The number of companies in England and Wales unable to pay their debts rose to an almost six-year high in the third quarter as the Brexit crisis intensified.
There were 4,355 company insolvencies, 0.4% more than in the second quarter, the Insolvency Service said. The number of companies entering administration, where an accountancy firm is appointed to help recover money for creditors, jumped by 20%.
The U.K. economy has lost momentum since the 2016 vote to leave the European Union, with business investment hit particularly hard. Growth in the first quarter was boosted by stockpiling ahead of the original March 29 Brexit deadline but separate figures Wednesday showed wide disparities between regions.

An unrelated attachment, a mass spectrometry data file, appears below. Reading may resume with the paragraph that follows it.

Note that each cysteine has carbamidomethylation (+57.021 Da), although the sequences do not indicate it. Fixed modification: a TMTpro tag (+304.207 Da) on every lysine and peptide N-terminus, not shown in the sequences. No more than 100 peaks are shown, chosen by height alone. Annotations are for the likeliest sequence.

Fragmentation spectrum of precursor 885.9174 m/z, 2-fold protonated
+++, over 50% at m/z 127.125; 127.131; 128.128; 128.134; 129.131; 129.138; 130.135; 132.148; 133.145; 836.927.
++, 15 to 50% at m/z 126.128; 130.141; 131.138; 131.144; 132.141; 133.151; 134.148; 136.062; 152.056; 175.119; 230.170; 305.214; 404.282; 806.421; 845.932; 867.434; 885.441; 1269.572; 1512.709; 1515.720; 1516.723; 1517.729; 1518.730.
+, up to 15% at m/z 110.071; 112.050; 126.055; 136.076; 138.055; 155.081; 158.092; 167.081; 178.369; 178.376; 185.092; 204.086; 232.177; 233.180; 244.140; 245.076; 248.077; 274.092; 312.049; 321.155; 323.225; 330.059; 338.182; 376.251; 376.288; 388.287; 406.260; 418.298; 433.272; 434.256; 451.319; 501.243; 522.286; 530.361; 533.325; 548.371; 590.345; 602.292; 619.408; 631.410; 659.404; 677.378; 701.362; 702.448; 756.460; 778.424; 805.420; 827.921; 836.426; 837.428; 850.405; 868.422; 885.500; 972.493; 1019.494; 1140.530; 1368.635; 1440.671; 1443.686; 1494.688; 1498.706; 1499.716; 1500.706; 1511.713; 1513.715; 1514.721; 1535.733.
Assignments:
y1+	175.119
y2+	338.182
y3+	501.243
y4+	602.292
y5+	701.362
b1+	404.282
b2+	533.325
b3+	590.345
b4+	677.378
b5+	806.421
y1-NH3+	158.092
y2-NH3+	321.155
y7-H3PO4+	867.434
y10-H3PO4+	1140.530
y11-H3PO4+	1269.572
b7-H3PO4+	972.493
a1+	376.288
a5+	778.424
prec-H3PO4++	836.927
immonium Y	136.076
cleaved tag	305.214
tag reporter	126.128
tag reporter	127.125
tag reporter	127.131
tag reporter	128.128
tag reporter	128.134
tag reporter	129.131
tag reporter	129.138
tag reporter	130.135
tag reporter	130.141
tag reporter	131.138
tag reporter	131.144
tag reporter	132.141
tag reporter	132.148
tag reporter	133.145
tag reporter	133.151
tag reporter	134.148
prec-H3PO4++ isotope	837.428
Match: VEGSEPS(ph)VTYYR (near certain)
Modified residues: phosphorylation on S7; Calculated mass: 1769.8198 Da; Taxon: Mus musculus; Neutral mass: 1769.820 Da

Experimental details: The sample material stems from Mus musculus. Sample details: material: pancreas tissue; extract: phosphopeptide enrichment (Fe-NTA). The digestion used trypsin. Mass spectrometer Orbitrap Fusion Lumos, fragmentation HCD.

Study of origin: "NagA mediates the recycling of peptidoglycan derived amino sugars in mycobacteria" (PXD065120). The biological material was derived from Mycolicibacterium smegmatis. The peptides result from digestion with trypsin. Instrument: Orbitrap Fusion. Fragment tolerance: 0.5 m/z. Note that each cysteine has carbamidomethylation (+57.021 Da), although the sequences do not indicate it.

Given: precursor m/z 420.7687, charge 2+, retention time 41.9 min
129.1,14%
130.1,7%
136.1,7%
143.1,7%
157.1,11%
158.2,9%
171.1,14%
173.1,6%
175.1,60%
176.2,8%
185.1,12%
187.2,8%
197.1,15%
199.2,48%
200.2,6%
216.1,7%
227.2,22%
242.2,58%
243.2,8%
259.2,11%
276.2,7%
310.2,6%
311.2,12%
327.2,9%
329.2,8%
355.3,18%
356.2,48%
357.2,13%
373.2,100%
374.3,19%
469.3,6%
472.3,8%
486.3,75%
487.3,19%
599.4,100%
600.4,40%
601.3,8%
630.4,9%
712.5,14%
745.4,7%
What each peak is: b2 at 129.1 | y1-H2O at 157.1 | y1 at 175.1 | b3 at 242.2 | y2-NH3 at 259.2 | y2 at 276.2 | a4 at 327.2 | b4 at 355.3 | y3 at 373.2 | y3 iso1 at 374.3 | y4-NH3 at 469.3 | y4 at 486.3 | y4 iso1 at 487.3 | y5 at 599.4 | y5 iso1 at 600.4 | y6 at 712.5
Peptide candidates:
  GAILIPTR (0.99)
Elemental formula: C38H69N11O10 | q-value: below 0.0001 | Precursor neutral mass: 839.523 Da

London expanded by 1.2%, double the U.K. average, and solid performances were also seen in northwest and southwest England, the Office for National Statistics said. But output contracted in Wales, the East Midlands and Yorkshire and The Humber.
In the latest 12 months, the construction industry saw the highest number of insolvencies, followed by administrative and support services, wholesale and retail, and vehicle repair firms.
The number of individuals going bust rose marginally over the quarter, the Insolvency Service said.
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